How to Steep Sencha

  • For best results, use a Japanese teapot.
  • Heat the water to just before the boiling point (158ºF) in a tea kettle.
  • Add sencha to the teapot – one teaspoon of sencha (4 grams) per cup.
  • Pour water into the teapot and let steep for one minute.
  • Serve the tea in each cup, pouring a little into each one and going around until each is filled.
Sencha before and after steeping - Dark green and mostly whole leaf pieces when dry turns to bright green after steeping. You can do multiple infusions from the amount shown here.
Sencha before and after steeping – Dark green and mostly whole leaf pieces when dry turns to bright green after steeping. You can do multiple infusions from the amount shown here.

Sencha Varieties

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More on Shincha (新茶)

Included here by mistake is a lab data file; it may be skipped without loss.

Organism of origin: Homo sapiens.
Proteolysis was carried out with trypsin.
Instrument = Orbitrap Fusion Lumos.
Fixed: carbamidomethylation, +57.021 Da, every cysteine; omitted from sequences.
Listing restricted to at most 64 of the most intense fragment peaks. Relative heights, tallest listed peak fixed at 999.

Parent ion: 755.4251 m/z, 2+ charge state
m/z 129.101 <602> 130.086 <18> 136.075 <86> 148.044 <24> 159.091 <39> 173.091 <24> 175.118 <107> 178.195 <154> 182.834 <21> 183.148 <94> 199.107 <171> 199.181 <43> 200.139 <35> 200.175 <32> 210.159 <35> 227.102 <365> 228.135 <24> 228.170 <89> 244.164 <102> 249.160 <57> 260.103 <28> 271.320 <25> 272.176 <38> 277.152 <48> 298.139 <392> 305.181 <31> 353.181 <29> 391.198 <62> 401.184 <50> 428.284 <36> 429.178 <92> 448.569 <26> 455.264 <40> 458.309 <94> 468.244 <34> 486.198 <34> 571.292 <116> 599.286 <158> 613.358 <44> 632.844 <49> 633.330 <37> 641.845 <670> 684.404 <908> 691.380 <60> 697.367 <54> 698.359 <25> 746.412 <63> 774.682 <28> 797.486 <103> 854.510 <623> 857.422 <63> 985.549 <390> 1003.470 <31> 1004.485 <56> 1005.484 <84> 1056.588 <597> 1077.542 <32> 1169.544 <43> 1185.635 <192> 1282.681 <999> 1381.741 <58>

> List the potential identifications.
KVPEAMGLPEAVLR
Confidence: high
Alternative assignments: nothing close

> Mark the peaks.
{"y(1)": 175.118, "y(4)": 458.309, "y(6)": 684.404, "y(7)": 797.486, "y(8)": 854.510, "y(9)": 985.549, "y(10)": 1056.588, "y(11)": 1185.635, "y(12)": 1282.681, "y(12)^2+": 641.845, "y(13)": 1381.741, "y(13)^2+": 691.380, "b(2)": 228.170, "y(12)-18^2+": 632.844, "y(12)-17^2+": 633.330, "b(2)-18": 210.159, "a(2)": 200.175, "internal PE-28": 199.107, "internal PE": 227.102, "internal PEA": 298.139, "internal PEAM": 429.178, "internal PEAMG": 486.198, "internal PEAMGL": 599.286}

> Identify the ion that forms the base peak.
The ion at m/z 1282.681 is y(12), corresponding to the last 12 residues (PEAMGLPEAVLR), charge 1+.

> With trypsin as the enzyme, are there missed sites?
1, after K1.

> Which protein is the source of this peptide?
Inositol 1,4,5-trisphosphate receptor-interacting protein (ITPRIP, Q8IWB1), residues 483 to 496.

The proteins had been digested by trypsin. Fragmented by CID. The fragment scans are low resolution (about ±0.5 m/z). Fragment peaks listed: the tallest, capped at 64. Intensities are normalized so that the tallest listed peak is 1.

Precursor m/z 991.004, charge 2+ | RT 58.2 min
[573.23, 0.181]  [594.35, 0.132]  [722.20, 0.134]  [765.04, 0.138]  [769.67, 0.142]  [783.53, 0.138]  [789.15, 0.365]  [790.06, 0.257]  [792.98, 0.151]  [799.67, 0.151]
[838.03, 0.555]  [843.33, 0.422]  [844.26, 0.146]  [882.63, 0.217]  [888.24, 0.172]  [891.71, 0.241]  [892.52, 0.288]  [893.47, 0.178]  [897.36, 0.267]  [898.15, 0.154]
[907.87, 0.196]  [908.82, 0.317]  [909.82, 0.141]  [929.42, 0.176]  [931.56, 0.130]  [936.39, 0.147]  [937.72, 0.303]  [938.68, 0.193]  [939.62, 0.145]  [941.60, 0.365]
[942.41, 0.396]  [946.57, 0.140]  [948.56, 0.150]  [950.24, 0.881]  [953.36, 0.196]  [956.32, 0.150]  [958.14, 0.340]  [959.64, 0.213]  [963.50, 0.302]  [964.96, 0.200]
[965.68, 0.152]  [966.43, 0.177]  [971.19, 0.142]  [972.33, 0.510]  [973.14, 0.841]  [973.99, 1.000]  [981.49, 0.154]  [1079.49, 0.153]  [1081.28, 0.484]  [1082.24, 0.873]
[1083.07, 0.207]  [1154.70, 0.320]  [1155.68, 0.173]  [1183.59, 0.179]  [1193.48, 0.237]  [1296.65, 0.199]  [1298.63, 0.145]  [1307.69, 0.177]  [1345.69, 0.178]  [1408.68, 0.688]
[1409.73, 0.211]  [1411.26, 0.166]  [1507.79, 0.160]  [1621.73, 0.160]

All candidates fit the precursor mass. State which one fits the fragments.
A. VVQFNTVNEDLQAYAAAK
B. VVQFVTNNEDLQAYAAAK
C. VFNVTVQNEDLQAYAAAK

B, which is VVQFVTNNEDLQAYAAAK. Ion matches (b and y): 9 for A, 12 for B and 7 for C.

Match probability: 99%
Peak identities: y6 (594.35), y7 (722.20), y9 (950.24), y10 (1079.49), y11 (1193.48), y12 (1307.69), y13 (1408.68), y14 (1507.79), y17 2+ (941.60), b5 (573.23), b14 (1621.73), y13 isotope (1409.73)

Also called: “new tea”


New harvest tea or first-flush sencha tea of the season. Some vendors only use this term for the very first tea of the new year. Others use it for the first flush of each season (Spring, Summer, Autumn). This tea is often hand picked and specially processed for tea competitions, so finding it on the market can be very difficult as well as expensive. The competition winners can wholesale for as much as $2,000 per kilogram (about half a pound).

The best is characterized by fluorescent green color, has an absolutely fresh taste, fresh aroma, sweetness and a wonderful scent. A good shincha is the highest goal of a tea farmer, the heart of his craft. Many learn the process of picking and production from their parents. Only a tea farmer with lots of experience can produce a good shincha.